Intelligent design or intellectual laziness?
SIR – Much of the concern over ID (Nature 434, 1053 and 1062–1065; 2005) has focused on veiled attempts to inject religion into public education. Sheltered within the confines of academia, most biologists find it hard to believe that the slain need to be slain again. Those in the trenches—school boards, school biology teachers and their national representatives—often don’t know how to respond, in part because they themselves never really achieved a deep understanding of evolutionary biology at college.
However, there is a related and equally disturbing issue: the legitimization of intellectual laziness. Have a problem explaining something? Forget about it: the Designer made it that way. Any place for diversity of opinion as to who/what the Designer is/was? The ID literature makes it very clear that there is no room for scientific discourse on that. Think I’m exaggerating? To get a good idea of what IDers would have the face of science look like, check out the journal Perspectives on Science and Christian Faith (www.asa3.org/ASA/PSCF.html).
Two factors have facilitated the promotion of ID. First, IDers like to portray evolution as being built entirely on an edifice of darwinian natural selection. This caricature of evolutionary biology is not too surprising. Most molecular, cell and developmental biologists subscribe to the same creed, as do many popular science writers. However, it has long been known that purely selective arguments are inadequate to explain many aspects of biological diversity. Building a straw man based on natural selection alone makes it easy for opponents to poke holes in evolution. But features of the genome, such as genomic parasites or non-coding introns, which aren’t so evolutionarily favourable (nor obviously ‘intelligent’ innovations), can be more readily explained by models that include random genetic drift and mutation as substantial evolutionary forces.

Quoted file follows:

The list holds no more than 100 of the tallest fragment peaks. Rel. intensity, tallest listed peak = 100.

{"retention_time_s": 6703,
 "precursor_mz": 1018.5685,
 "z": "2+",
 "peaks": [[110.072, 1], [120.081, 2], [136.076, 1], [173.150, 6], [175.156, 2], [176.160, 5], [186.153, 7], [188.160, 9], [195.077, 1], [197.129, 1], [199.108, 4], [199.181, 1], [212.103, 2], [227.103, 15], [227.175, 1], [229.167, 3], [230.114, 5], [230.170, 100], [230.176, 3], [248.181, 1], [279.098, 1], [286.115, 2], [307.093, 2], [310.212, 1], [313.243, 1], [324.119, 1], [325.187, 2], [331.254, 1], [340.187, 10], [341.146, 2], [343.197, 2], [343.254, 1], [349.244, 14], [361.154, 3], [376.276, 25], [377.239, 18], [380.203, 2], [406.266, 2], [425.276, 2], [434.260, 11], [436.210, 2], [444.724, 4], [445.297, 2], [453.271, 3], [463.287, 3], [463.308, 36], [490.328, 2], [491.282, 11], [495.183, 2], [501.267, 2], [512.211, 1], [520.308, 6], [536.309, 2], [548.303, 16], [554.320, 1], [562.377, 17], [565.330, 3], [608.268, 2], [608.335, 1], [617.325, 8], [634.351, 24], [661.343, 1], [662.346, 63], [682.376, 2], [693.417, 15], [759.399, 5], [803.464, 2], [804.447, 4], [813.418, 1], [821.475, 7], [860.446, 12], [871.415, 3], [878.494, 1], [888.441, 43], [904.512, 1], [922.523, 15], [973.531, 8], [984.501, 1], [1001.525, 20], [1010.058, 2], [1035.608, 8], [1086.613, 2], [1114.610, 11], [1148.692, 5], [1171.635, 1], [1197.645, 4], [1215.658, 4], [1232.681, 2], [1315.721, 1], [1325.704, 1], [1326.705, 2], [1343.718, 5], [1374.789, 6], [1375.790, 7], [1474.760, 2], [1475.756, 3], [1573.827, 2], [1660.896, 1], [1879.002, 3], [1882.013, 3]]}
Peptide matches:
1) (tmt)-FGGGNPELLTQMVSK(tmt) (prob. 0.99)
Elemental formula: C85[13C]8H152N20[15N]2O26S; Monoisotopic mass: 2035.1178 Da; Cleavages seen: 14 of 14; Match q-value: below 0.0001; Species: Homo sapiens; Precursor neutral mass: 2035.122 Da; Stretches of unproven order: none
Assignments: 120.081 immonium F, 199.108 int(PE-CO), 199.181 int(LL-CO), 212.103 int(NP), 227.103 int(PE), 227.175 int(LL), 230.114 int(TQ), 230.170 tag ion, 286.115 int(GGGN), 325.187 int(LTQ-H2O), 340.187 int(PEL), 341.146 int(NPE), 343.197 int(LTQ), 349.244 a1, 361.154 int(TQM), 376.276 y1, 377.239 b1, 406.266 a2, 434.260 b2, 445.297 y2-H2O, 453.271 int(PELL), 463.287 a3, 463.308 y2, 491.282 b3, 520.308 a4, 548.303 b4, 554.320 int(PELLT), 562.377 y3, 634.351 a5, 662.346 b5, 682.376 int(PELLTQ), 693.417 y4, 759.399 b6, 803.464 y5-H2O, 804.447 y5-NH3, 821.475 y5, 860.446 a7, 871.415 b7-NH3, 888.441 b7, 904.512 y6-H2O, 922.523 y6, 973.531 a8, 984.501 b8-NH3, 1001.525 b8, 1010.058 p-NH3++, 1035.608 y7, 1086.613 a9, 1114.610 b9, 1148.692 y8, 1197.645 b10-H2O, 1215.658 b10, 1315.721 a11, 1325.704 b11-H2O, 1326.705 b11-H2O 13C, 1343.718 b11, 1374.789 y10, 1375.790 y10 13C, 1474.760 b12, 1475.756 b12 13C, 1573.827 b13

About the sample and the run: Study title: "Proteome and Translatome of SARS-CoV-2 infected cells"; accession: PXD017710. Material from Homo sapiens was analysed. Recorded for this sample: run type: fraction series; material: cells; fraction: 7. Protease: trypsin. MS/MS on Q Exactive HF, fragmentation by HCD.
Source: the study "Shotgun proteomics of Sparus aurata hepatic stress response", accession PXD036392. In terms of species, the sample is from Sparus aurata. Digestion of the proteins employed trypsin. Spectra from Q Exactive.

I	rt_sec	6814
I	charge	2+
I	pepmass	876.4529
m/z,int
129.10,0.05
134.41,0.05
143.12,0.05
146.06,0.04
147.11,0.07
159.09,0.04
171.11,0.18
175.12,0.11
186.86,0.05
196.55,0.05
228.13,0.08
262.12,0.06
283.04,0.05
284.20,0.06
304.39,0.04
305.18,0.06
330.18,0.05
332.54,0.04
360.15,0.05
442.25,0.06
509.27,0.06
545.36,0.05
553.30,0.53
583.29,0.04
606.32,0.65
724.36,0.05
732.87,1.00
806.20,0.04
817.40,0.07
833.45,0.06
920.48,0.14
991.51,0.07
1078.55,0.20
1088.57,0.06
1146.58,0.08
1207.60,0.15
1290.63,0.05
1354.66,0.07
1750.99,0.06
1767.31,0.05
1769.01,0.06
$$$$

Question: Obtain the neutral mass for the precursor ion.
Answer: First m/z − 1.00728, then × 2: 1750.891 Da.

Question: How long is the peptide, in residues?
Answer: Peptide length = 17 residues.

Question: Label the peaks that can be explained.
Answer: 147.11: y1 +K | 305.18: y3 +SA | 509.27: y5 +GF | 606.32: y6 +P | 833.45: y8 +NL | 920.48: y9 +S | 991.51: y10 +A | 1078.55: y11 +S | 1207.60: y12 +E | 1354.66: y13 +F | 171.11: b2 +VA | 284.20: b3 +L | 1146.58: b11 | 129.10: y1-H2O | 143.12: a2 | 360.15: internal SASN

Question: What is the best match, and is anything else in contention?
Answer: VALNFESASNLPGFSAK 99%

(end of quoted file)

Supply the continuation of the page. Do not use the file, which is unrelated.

Second, IDers like to portray evolution as a mere theory. But after a century of close scrutiny, evolutionary theory has passed so many litmus tests of validation that evolution is as much a fact as respiration and digestion.
Less widely appreciated is that evolution has long been the most quantitative field of biology, well grounded in the general principles of transmission genetics. Yet few students at university, and almost none at high school, are exposed to the mathematical underpinnings of evolutionary theory. The teaching of evolution purely as history, with little consideration given to the underlying mechanisms, reinforces the false view that evolution is one of the softer areas of science.
Here is a missed opportunity. Our failure to provide students with the mathematical skills necessary to compete in a technical world is a major concern in the United States. Mathematics becomes more digestible, and even attractive, when students see its immediate application. What better place to start than with the population-genetic theory of evolution, much of which is couched in algebraic terms accessible to school students?
Department of Biology, Indiana University,
Bloomington, Indiana 47405, USA